CORD MPs are plotting to introduce a motion in Parliament to impeach President Uhuru Kenyatta over runaway insecurity in the country.
The motion is unlikely to succeed because of the “tyranny of numbers” but the MPs are hoping to embarrass the president and his government.
The MPs will cite the recent incident where Bungoma senator and Cord co-principal Moses Wetangula’s car was allegedly shot at along Mbagathi Way in Nairobi.
They will also refer to the Westgate terrorist attack in September that left 65 people dead; killings in Moyale, Isiolo, Pokot, Turkana, and Baragoi; and the recent bomb attack at Jomo Kenyatta International Airport.
Cord plans to introduce the motion shortly after the National Assembly resumes its sessions on February 11.
Cord will claim that Uhuru has grossly violated Article 26 of the constitution provides that every person has the right to life and Article 29 that guarantees freedom and security.
“The president has been violating the constitution. The provisions are clear that if the president violates the supreme law, it is enough grounds to censure him,” said Kiminini MP Chris Wamalwa.
“The recent declaration on Standard Gauge Railway is part of his disregard to the rule of law. It is impunity that must be checked,” he said.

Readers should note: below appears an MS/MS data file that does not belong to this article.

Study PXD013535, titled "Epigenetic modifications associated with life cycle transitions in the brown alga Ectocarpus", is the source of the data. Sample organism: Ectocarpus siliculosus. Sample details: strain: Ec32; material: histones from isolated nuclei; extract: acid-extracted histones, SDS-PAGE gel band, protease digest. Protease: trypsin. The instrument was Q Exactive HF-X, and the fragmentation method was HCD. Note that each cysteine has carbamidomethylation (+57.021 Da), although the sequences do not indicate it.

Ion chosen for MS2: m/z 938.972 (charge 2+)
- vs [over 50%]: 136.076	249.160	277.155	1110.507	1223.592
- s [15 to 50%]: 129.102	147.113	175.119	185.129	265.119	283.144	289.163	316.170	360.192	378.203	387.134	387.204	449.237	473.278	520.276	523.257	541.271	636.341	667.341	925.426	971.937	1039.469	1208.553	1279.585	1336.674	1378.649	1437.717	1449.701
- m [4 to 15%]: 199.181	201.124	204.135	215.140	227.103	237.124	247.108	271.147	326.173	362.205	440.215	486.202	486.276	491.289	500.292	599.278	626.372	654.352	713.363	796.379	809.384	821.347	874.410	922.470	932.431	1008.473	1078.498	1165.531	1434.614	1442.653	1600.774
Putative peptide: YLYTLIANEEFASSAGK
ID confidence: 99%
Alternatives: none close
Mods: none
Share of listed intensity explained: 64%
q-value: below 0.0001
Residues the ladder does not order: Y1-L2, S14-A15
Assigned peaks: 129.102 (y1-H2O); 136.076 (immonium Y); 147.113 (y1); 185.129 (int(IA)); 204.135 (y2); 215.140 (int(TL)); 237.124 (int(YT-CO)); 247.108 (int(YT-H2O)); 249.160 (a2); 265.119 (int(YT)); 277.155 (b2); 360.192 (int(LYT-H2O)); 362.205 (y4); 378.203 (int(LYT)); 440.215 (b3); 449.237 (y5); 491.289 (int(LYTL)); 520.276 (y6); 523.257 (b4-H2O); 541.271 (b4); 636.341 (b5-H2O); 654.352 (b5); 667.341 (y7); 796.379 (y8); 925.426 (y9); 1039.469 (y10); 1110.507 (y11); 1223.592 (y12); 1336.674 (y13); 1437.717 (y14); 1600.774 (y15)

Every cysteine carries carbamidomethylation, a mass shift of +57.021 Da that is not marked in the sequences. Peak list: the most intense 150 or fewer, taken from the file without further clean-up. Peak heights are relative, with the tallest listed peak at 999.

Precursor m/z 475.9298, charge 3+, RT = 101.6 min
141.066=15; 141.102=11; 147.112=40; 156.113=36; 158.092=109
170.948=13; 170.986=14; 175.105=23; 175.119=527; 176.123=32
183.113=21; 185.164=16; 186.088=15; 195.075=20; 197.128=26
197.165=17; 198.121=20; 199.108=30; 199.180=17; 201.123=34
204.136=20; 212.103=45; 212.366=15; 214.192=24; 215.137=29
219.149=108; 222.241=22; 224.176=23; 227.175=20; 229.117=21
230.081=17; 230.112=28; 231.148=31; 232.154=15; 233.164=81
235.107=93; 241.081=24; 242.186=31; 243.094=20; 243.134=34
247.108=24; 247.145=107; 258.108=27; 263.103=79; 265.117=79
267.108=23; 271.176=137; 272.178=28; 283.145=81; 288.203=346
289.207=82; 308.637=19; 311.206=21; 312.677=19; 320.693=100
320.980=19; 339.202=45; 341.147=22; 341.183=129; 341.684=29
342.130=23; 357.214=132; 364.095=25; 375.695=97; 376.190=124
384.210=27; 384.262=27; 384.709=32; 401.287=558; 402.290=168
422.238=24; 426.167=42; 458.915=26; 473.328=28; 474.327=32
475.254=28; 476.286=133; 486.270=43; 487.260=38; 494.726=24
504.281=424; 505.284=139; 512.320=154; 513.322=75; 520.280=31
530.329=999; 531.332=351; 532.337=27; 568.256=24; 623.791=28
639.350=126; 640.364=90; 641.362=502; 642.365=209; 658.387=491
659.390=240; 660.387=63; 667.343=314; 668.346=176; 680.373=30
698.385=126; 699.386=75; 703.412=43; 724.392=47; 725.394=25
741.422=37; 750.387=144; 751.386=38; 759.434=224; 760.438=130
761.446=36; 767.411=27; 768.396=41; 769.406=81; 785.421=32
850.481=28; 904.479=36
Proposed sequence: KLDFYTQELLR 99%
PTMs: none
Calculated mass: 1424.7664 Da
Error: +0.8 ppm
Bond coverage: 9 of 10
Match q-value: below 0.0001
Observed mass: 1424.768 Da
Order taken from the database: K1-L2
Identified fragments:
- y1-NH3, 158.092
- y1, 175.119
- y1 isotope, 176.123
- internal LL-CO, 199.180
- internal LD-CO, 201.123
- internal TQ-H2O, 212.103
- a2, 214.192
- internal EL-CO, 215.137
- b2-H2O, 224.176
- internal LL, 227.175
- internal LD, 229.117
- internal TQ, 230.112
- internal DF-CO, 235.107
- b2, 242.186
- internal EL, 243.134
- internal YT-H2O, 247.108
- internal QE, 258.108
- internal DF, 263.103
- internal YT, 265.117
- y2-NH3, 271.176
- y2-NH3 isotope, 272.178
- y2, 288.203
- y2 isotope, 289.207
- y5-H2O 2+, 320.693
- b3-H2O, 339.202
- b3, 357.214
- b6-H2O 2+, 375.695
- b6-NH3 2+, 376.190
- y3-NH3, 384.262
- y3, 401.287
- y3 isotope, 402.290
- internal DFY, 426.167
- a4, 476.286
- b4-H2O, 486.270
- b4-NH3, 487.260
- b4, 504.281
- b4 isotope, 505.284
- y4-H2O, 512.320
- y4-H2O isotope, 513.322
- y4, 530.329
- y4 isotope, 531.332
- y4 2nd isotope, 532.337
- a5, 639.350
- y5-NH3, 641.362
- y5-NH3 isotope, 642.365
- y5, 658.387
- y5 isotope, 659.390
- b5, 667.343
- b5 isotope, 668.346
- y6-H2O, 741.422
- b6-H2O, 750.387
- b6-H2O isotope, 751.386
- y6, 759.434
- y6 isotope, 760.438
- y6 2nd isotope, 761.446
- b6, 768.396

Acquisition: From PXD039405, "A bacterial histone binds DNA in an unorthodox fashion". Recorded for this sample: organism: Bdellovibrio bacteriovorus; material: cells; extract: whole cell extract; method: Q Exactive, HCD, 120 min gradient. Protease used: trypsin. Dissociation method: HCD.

“I am ready to support the motion. The president swore to protect and defend the constitution but he is not living up to the ideals of national values and principles of national governance,” said another ODM MP.
A Cabinet meeting chaired by the President on Tuesday at State House dwelt at length on the issue of insecurity.
Some Cabinet secretaries apparently said that the high present level of insecurity might scare off investors and damage the image of the entire Jubilee government.
After the meeting, the Presidential Strategic Communications Unit said the Cabinet had agreed “to enhance security of all Kenyans including strategic investments across the country.”
Jubilee MPs dismissed the idea of the impeachment motion as a waste of time.
“Considering the numbers they have in the House, it is a pipe dream,” said Endebess MP Robert Pukose of URP.
The MP said Uhuru and Deputy President William Ruto have done their best to tackle insecurity.
He blamed Cord leaders for acting irresponsibly over the recent incident where Wetangula claimed his car had been shot at.
According to the constitution, any impeachment motion must be supported by at least two thirds of all MPs. If it is endorsed, the Speaker of the National Assembly is required to communicate the resolution to the Senate Speaker within two days.
The Senate speaker then has seven days to convene a meeting of senators to hear the charges against the president.
The Senate has the option of putting the motion to the vote, or appointing a special committee comprising 11 senators to investigate the matter and report to the Senate within 10 days. If the committee concludes the allegations against the president are unsubstantiated, the matter is put to an end and the president continues serving.
If the allegations are found to have merit, the Senate is required to vote on the impeachment but only after according the president an opportunity to be heard.
If at least two thirds of the Senators support the impeachment motion, the president ceases to hold office.
The Deputy President then assumes office as President for the remainder of the term of the impeached head of state.